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The European Union’s new Medical Device Regulation (MDR) 2017/745 came into force on May 26, 2017.

IMAGE: The EU’s New MDR: Changing Requirements for Medical Devices

It will supersede the current Medical Device Directive, 93/42/EC, following a three-year transition period.

In practice, this means that all new devices, their manufacturers and other stakeholders in the field must meet the requirements of the MDR from May 26, 2020.

Transition Period

During the transition period, Notified Bodies may grant devices certification consistent with the Directive, but valid for no more than 5 years. If the certified products do not undergo any significant changes, their certification may remain valid until May 27, 2024. However, certificates issued according to Annex IV are an exception to this rule and will expire by May 27, 2022.

Current Notified Body designations will remain valid until the Directive expires. Despite the expiration of the Directive, Notified Bodies must continue controlling the certificates they have granted throughout their validity. Applications for a Notified Body designation according to the new Regulation are currently being processed. The designation procedure is expected to take up to a year, with SGS Fimko aiming to be one of the first MDR-accredited Notified Bodies.

What Does MDR Change?

MDR introduces several changes that manufacturers and stakeholders should be aware of:

  • An expansion to the definition of a medical device to include products used for the prediction of disease and for the cleaning, disinfection or sterilization of medical devices. Products that do not have a medical use but that must be controlled for safety reasons are now included as a new group. These include, for example, cosmetic contact lenses, cosmetic implants, electromagnetic brain stimulation devices, etc. The Commission has retained the right to update the list as required
  • Separate duties have also been defined for importers and distributors. In practice, the manufacturer must prepare for this through its own agreements
  • MDR also requires all medical device manufacturers to have a quality system in place, irrespective of the risk class of their devices, but, as is the case currently, a Notified Body will only assess manufacturers of products with a higher risk class
  • Manufacturers must have a designated person responsible for regulatory compliance and they must meet defined competence requirements. For large manufacturers, this person must be an employee; for small manufacturers, the person can be a consultant but shall be permanently at the manufacturer’s disposal
  • Each device must have a Unique Device Identification (UDI) that should be compatible with the FDA system. This will require an update to the current Eudamed database
  • MDR has replaced essential performance with the phrase, “general safety and performance requirements”. These have expanded considerably, and the requirements have been clarified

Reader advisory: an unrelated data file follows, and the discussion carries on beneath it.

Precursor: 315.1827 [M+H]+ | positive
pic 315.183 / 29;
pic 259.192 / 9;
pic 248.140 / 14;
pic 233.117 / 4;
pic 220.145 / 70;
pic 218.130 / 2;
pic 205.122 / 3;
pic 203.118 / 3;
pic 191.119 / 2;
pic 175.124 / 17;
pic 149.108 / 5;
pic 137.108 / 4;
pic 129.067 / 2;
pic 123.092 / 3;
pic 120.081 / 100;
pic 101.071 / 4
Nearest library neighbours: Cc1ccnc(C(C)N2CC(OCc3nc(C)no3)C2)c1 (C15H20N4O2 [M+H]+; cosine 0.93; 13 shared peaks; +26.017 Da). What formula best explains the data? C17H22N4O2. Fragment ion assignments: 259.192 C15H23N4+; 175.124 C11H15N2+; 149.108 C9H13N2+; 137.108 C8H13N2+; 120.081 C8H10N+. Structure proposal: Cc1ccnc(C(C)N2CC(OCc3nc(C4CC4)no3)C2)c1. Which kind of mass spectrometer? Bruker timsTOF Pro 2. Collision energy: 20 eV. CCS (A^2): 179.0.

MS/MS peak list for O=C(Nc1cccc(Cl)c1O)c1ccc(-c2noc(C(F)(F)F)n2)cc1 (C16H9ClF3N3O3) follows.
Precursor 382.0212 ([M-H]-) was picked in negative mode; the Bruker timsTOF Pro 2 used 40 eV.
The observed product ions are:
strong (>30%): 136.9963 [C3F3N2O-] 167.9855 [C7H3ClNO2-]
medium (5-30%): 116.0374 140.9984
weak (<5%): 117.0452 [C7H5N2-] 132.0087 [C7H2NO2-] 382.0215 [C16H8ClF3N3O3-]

• Requirements concerning a product’s technical file have been expanded and clarified. In the future, it will be worthwhile compiling the technical file for new products in accordance with Annex II of the MDR
  • Requirements for the product and the accompanying instructions and marketing material have been specified. Particular attention has been given to misleading claims, which have been expressly forbidden
  • The current 18 classification rules have been replaced with 22 rules. Essential changes have only occurred in relation to software classification
  • Prior guideline documents are now practically incorporated in legislation. For example, provisions concerning the clinical evaluation of a product are now considerably more detailed and binding

Deadlines for Harmonized Standards

Manufacturers may use harmonized standards as the easiest way to demonstrate compliance with the requirements of the law. Different editions of the standards are associated with their DOCOPOCOSS (Date of Cessation of Presumption of Conformity of Superseded Standard). This abbreviation describes the date when an older edition of a standard can no longer be used to demonstrate compliance.

Stakeholders should be aware that, in relation to medical devices, the DOCOPOCOSS dates for two standards have either passed or are approaching cessation:

  • Main standard EN 60601-1:2006 expired on December 31, 2017. Products launched on the market after this date must meet the requirements of the newer standard EN 60601-1:2006 + A1:2013. In practice, this involves either re-testing or at least a GAP analysis to demonstrate the product also meets the requirements of the updated standard edition
  • EMC standard EN 60601-1-2:2007 will expire on December 31, 2018. As the newer standard EN 60601-1-2:2014 has a significant number of new measurements and requirements, re-testing is the only practical option for manufacturers

It is important to note that moving to an updated standard requires collaboration between the testing laboratory and the client. For each device, the future usage environment and, among other requirements, the essential performance must be defined to ensure it is maintained during testing. They should also consider which functions will be monitored by the person carrying out the testing and what is the definition of a situation where performance is no longer meeting the requirements.

Manufacturers are advised to start considering and documenting these matters right away, if they have not already started.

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To learn more about product testing and the EU’s new Medical Device Regulation, contact:

Seppo Vahasalo
Chief Technical Manager
t: +358 9 6963 450